4. Maintain Steady Communication and Provide Regular Feedback – The communication must be a two-way street with remote employees. If you don’t provide them with regular feedback, remote employees can quickly start feeling alienated, unimportant, or excluded.
  5. Acknowledge Their Achievements –  It’s easy to make an on-site employee feel recognized and acknowledged when they’ve made a notable contribution, but things can be a bit trickier when it comes to our remote employees. Nevertheless, managers must make an effort to make remote workers feel recognized by their peers for their accomplishments. When a remote employee goes above and beyond, make sure you acknowledge them in a line of communication that will be visible to their teammates.

Looking to Staff Up?

At RightStone, we’re working with IT candidates and top employers to make connections that last. To learn more about how to get connected with top talent, contact us today and let’s have a discussion!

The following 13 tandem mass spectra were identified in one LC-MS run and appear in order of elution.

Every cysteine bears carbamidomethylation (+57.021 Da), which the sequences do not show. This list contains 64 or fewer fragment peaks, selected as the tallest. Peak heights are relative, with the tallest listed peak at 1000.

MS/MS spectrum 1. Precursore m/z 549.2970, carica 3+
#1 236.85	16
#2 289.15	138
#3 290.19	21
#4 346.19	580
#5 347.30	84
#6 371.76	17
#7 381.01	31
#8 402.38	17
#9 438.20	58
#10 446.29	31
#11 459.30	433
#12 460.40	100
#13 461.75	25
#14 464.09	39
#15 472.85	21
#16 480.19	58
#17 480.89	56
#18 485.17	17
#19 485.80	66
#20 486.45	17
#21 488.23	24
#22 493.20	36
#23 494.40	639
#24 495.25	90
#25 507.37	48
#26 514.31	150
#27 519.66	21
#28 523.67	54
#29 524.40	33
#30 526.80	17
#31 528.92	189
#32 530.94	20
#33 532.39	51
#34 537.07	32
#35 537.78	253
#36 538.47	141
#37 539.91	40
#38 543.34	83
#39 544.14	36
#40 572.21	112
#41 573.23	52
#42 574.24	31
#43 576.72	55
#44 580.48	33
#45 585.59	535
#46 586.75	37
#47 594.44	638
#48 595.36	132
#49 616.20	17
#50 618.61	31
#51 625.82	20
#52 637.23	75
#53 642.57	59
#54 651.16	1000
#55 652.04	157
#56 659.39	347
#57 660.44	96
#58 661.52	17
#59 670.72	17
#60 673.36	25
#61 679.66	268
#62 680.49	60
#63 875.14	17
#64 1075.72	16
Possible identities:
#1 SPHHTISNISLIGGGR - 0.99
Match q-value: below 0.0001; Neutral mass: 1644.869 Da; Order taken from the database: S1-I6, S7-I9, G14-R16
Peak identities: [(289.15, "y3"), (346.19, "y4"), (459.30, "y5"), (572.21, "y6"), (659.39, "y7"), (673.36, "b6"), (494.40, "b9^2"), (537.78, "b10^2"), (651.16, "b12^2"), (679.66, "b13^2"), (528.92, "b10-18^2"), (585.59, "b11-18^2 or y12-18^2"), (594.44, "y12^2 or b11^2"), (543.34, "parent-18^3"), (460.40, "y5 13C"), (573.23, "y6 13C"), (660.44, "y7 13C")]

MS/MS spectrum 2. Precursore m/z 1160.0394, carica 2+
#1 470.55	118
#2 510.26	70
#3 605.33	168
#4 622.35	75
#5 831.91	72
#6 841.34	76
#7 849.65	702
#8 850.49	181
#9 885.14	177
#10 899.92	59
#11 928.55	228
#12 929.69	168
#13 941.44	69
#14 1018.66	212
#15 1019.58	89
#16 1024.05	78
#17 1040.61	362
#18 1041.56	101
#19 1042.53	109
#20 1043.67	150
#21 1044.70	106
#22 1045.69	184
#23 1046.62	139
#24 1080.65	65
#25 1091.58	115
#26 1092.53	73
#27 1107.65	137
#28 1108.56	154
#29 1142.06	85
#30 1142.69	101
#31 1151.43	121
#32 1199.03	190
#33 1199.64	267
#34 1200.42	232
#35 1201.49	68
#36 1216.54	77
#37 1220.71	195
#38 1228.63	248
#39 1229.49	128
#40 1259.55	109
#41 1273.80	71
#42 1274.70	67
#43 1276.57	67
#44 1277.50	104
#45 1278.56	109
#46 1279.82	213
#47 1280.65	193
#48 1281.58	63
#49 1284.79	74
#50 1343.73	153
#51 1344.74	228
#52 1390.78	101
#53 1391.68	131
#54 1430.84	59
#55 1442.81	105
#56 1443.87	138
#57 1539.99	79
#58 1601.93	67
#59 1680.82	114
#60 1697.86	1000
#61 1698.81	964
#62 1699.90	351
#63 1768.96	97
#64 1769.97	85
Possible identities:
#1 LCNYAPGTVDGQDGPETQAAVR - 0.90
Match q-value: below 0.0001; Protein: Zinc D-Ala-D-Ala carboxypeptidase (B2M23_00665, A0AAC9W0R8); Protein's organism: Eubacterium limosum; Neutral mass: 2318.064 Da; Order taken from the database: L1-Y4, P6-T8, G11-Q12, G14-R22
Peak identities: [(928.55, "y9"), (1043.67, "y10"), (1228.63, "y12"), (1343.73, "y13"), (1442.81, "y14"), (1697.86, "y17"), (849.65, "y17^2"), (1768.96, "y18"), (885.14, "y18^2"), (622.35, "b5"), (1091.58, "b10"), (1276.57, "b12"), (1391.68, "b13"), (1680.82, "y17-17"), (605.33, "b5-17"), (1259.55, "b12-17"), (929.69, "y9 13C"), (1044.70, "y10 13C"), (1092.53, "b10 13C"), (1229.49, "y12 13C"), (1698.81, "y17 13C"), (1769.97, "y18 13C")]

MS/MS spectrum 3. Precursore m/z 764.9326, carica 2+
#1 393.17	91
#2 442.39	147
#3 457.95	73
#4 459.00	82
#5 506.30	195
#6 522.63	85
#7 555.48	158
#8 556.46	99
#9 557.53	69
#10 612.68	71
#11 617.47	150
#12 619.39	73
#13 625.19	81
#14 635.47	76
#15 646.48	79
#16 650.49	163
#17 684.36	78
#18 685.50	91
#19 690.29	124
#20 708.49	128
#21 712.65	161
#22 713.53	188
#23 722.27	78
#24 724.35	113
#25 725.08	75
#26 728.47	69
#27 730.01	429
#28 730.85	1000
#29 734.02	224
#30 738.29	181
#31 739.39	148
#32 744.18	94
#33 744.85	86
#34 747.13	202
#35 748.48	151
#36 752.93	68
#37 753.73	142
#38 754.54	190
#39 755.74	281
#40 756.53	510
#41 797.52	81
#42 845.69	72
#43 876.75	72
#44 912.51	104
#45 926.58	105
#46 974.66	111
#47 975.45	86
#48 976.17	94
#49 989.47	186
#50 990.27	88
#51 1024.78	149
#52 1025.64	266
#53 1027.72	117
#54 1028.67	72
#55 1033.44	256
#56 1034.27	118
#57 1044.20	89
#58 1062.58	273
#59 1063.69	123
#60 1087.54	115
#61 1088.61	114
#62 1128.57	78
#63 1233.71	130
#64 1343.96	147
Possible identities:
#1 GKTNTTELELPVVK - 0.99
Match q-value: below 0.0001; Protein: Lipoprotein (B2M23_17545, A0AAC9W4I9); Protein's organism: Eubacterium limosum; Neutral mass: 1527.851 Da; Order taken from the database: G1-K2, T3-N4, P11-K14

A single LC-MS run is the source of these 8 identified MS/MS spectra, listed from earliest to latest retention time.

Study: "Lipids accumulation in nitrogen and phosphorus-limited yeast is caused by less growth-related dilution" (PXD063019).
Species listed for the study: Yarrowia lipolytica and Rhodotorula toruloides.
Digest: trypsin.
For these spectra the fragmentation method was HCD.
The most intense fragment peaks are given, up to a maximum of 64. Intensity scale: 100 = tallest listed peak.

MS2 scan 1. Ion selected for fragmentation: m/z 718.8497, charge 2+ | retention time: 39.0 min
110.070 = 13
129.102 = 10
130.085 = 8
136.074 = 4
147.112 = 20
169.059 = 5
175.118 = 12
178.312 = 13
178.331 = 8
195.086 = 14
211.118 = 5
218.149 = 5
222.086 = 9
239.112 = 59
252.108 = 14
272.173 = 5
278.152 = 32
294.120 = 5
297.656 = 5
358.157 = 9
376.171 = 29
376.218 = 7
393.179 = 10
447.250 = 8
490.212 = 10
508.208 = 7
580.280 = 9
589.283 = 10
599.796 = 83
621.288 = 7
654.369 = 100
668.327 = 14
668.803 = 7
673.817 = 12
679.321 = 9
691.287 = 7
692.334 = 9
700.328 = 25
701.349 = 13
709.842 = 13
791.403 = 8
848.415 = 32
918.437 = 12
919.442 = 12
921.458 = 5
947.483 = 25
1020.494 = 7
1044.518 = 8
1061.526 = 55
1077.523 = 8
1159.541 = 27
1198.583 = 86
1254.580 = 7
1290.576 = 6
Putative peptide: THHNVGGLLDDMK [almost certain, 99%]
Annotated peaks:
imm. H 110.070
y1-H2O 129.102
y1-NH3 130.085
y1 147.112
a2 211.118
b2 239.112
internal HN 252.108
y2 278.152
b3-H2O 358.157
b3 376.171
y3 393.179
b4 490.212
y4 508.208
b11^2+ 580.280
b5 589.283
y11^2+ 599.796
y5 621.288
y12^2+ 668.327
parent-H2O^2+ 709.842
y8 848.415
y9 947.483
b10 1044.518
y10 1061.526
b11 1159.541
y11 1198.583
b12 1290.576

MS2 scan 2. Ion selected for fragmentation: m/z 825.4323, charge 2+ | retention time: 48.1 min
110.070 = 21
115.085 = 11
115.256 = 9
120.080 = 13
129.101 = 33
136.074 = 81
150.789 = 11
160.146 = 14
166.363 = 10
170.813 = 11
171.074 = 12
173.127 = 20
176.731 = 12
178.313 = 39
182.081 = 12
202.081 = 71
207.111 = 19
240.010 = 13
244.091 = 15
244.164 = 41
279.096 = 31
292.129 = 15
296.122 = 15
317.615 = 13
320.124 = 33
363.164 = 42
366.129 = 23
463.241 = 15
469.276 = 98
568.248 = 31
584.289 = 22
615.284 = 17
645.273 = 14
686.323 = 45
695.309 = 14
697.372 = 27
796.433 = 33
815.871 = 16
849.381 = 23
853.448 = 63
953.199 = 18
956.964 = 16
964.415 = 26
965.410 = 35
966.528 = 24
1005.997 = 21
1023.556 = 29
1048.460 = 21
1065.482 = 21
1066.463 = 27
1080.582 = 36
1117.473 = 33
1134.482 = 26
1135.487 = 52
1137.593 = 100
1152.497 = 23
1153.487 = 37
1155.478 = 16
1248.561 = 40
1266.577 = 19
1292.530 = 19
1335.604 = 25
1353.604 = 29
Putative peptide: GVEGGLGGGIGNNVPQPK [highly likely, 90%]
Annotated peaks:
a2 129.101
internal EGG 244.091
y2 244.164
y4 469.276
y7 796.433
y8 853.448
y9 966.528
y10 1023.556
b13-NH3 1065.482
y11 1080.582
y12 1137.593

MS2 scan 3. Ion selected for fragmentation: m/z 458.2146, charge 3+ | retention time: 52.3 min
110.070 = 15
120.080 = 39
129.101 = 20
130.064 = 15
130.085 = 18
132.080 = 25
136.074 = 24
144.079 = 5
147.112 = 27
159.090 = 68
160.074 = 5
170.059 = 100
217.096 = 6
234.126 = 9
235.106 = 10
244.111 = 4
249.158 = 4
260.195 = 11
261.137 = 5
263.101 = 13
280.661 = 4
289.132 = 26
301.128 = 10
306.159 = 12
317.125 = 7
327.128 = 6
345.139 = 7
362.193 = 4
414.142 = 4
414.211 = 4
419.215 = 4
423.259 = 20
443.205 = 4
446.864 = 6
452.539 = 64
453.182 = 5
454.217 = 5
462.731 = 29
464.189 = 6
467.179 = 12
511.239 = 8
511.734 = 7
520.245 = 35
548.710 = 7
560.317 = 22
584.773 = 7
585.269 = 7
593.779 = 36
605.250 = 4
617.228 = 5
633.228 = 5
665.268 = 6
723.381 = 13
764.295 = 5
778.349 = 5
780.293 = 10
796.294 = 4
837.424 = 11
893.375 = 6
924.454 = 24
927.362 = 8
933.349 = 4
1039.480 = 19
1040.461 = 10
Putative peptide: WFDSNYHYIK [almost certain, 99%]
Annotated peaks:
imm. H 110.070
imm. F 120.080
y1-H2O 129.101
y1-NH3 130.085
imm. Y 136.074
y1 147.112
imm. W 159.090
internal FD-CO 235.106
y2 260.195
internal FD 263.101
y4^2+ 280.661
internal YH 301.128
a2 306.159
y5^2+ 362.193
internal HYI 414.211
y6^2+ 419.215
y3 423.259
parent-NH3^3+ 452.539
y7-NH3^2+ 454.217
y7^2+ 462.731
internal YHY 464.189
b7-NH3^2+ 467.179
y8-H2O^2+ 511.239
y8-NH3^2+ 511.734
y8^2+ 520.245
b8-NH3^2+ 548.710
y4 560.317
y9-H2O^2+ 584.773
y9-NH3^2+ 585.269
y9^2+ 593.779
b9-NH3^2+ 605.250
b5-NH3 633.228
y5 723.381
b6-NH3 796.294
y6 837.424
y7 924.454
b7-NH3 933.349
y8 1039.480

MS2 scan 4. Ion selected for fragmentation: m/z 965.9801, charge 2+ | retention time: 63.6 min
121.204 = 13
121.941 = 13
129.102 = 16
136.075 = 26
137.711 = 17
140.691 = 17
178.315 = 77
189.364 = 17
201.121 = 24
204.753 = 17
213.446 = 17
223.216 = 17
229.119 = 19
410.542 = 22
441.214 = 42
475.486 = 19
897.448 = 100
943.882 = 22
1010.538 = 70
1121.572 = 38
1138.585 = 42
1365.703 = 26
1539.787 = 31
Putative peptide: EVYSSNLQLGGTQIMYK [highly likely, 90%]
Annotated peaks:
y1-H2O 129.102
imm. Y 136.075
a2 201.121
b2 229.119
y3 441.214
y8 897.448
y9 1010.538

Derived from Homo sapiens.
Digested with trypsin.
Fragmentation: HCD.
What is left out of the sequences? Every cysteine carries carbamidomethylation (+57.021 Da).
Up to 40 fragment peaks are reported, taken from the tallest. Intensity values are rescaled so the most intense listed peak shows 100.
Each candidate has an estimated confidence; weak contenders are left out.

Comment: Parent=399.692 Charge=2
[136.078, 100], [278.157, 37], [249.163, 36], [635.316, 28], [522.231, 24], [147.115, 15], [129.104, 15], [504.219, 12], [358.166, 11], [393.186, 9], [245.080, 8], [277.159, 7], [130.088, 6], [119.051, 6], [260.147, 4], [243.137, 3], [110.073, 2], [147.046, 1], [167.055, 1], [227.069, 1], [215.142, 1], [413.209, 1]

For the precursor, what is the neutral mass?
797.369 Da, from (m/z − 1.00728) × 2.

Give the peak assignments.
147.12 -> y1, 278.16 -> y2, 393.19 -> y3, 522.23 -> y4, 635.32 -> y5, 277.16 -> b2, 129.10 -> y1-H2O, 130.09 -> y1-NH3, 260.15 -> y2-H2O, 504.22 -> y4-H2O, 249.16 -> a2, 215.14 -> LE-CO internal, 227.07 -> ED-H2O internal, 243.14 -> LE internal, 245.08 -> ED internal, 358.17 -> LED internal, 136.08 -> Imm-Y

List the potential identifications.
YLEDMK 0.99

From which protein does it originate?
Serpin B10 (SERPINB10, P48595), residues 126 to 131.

The Benefits Social Media Can Bring to Your Candidate Search

Social media is about more than just sharing memes and influencer marketing. Social platforms are where people spend a good amount of their personal and professional online time. From networking with business connections to staying in the know with friends, family, and community events; social media is a powerful connector of people. It can also be a powerful way to connect with potential new hires.

Some of the benefits of using social media in your search for talented candidates:

  • Good Referrals: Ask your employees to share your job postings on their personal and professional social media profiles. More than likely those talented people you hired network with lots of other talented people, possibly resulting in better-qualified candidates.
  • Cost-Effective recruiting: Social media is a free resource to share job listings. While ads and job postings on job boards have a cost associated with them, regular posts that are shared with your followers are free. You can maximize your reach by sharing available jobs on all of your social platforms – LinkedIn, Facebook, Twitter, Instagram – and spread the word. Followers might pass on the opportunity to someone in the market or they may apply themselves, and someone who’s already a fan and follower of your brand might be a great fit. Small businesses often try this method, along with asking for current employee referrals, before posting to public job sites.